IGERT faculty have broad expertise in studying the atmosphere, ice, snow, sea ice, soil, surface and ground water, vegetation and animal populations, as well as the human dimensions of environmental change and indigenous cultures. While the Greenland Field Seminar is an essential part of the Dartmouth IGERT program, students have also joined field research taking place in other polar regions, including northern Alaska and Antarctica. Faculty research is funded by sources such as NSF, NASA, NOAA, DOD, DOE, NIH, private foundations, and corporations.
In collaboration with Institute of Arctic Studies at Dartmouth's Dickey Center for International Understanding, IGERT students have the opportunity to discuss major issues in polar science, policy and communications with national and international leaders in the field. The seminar series offers students the rare chance to broaden and deepen their understanding of climate change and polar science through one-to-one and group discussion with visiting polar scholars.
Past speakers have included: Lonnie Thompson, Terry Chapin, Wallace Broecker, Stephanie Pfirman, Eric Post, Robert Bindschadler, Sheila Watt-Cloutier, Richard Harris and others.
Funds are available on a competitive basis for use in pilot research, conference and workshop attendance, and laboratory or field site visits. Proposals are reviewed by IGERT faculty.
In the third or fourth years of study, experts in proposal preparation discuss how to prepare successful research proposals. Students are required to develop a research proposal with an interdisciplinary element. IGERT faculty serve as consultants during the period students are preparing proposals, which is critiqued by 2-3 referees.
A yearly symposium provides faculty and students a chance to present their work and learn about research occurring in other departments.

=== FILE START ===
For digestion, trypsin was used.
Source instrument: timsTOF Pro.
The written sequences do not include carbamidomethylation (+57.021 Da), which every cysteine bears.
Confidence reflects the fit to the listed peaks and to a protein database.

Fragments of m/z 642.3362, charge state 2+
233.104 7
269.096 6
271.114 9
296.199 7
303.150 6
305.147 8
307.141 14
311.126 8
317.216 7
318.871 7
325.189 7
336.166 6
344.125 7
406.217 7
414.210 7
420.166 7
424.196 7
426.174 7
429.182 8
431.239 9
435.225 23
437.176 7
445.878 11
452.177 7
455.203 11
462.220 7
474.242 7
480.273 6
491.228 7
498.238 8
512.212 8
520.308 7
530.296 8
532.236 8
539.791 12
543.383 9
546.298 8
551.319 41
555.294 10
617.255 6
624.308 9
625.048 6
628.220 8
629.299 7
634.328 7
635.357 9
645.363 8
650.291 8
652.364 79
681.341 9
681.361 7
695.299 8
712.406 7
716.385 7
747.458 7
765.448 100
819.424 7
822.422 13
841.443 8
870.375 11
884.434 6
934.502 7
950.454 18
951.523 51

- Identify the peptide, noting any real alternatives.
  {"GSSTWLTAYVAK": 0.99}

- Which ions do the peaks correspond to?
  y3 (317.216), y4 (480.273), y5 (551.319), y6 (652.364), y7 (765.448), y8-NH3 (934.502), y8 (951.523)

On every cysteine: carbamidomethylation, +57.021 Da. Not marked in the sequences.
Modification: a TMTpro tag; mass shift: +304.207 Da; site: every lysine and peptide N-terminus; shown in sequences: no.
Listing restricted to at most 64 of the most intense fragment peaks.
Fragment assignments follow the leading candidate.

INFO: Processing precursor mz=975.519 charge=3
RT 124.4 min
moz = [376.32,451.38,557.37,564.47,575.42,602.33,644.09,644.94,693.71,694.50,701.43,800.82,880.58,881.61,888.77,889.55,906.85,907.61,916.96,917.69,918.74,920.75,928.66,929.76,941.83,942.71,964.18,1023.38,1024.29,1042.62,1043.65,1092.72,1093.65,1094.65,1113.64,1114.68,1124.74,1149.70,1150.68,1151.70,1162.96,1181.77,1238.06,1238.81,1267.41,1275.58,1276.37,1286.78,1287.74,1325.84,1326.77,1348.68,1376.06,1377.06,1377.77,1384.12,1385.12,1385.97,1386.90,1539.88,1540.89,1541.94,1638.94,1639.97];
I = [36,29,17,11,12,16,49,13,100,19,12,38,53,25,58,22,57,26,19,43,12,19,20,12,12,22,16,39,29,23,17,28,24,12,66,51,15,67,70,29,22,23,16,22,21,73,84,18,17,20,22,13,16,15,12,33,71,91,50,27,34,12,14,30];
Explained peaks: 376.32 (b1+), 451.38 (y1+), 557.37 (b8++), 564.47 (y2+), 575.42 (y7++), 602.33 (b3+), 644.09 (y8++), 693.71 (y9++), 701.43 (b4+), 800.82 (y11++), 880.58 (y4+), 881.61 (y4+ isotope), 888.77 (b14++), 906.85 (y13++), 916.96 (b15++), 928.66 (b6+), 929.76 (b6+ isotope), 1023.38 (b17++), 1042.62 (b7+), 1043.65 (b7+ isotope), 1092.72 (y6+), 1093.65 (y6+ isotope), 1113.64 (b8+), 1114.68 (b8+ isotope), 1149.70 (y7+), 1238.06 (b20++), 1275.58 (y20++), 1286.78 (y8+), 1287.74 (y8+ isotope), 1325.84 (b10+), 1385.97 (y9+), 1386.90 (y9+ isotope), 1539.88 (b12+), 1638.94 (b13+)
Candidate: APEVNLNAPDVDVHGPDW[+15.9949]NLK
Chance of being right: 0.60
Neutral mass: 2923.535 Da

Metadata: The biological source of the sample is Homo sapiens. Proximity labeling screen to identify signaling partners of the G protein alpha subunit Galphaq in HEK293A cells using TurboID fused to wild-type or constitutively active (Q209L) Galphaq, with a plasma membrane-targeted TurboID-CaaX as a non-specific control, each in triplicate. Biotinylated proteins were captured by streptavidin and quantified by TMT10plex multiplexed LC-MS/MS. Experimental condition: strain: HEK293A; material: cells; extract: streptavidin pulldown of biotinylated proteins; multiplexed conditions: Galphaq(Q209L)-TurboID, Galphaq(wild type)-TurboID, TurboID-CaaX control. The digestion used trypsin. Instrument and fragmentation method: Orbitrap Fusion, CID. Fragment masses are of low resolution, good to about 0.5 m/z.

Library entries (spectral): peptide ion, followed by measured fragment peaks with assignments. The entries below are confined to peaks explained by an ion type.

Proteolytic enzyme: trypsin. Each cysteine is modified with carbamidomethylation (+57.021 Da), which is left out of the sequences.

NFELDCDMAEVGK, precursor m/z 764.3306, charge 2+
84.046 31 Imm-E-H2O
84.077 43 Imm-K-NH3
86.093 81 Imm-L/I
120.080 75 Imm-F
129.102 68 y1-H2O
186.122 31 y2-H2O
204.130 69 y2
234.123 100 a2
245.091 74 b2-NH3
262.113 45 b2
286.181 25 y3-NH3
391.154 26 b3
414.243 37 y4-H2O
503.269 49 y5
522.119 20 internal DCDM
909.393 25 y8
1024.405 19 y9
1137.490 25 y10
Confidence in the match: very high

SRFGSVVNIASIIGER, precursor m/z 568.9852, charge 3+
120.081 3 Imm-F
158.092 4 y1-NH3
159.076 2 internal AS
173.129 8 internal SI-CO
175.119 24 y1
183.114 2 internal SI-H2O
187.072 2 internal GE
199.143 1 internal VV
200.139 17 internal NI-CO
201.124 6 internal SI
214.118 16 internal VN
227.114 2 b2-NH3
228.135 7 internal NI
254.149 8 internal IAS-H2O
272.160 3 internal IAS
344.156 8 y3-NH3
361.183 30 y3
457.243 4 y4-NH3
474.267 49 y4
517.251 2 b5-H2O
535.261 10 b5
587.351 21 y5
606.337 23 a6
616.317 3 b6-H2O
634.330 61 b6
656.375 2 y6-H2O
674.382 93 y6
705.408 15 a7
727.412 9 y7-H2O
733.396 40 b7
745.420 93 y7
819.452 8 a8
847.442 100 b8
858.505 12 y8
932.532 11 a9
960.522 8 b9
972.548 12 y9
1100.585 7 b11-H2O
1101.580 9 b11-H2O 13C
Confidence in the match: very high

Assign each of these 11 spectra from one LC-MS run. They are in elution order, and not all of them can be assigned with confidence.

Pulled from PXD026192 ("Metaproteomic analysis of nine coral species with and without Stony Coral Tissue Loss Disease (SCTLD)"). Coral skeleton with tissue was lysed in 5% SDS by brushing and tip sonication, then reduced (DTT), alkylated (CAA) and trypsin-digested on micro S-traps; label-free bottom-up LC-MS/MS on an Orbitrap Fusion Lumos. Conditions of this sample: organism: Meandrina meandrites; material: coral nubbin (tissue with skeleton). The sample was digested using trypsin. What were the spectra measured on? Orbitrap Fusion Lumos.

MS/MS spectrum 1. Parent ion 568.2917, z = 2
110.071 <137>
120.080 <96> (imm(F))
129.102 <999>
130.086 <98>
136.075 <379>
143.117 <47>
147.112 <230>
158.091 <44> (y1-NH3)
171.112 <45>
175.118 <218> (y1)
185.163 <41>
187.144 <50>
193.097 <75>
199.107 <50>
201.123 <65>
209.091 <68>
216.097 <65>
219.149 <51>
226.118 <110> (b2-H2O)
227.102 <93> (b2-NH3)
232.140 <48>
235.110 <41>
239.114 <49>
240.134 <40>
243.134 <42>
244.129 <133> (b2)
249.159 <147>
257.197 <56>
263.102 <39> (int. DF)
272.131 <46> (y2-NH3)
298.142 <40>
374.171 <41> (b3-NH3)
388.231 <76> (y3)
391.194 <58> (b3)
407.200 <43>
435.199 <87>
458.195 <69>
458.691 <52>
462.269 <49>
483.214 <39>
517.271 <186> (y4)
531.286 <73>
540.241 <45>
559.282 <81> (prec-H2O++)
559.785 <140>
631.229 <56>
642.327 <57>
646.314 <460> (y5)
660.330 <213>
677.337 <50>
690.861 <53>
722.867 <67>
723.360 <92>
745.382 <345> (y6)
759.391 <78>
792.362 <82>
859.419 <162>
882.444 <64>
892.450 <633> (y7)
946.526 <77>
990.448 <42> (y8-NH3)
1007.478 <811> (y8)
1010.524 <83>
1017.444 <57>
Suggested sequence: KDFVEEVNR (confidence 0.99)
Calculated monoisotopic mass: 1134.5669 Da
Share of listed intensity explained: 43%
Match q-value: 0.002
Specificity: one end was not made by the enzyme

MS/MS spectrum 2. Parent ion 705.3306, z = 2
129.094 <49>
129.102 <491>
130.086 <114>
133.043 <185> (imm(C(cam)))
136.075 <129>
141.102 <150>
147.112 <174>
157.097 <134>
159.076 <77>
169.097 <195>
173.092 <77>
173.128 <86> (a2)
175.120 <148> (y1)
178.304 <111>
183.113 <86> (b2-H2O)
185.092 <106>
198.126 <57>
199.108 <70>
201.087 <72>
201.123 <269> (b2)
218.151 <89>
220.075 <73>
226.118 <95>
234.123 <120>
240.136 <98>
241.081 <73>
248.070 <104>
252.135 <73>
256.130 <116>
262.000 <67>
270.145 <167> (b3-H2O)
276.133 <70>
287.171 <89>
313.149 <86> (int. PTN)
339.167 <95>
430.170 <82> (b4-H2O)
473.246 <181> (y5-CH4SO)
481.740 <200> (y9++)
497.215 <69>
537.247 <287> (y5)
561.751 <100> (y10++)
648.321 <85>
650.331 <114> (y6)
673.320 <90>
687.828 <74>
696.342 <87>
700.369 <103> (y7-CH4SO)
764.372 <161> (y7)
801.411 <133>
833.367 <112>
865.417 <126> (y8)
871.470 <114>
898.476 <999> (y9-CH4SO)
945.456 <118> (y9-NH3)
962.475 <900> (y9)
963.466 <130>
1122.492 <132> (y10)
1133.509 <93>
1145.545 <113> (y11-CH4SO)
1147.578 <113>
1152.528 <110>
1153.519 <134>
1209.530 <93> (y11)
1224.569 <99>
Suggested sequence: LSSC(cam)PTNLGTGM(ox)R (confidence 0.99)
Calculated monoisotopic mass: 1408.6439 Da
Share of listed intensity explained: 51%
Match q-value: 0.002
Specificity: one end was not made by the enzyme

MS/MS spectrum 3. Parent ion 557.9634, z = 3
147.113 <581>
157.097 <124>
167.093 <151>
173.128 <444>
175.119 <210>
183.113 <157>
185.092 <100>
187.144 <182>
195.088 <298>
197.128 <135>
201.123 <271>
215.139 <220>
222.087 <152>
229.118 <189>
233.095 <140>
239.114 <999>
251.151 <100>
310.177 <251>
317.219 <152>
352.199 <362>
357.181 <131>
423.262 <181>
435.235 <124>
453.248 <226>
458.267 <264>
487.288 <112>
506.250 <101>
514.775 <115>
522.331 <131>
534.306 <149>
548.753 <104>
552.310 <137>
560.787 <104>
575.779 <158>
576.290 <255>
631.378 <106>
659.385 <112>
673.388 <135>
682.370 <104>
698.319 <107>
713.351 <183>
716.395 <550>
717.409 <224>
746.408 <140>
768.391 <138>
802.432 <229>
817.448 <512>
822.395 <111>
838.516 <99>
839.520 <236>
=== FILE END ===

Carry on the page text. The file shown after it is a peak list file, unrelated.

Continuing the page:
In 2011, the Dartmouth IGERT joined with three other IGERT programs in Alaska and Kansas for a collaborative symposium held in Juneau, Alaska, March 22-24, on "Understanding Rapid Environmental and Social Change in the Arctic: Bridging Traditional Knowledge and Interdisciplinary Science across IGERTs."
A yearly retreat and mini-symposium offers students a chance to discuss their research, critique the program, set goals for the following year, as well as get to know each other better. Students from the preceding Greenland Field Seminar lead a discussion with incoming students and faculty about their experiences and what they learned in the field.
IGERT students are encouraged to serve as mentors to Dartmouth undergraduates who have an interest in polar science. Mentorship provides IGERT students the opportunity to serve as role models and to practice their teaching and communication skills. IGERT students also have made presentations at the U.S. Cold Regions Research and Engineering Lab and to high school science classes and community groups locally and in Greenland. These outreach experiences help science and engineering students develop communication skills that are essential to interacting effectively with experts outside their field, policy makers, and the general public.
Listen to IGERT Fellows being interviewed on Greenlandic Radio.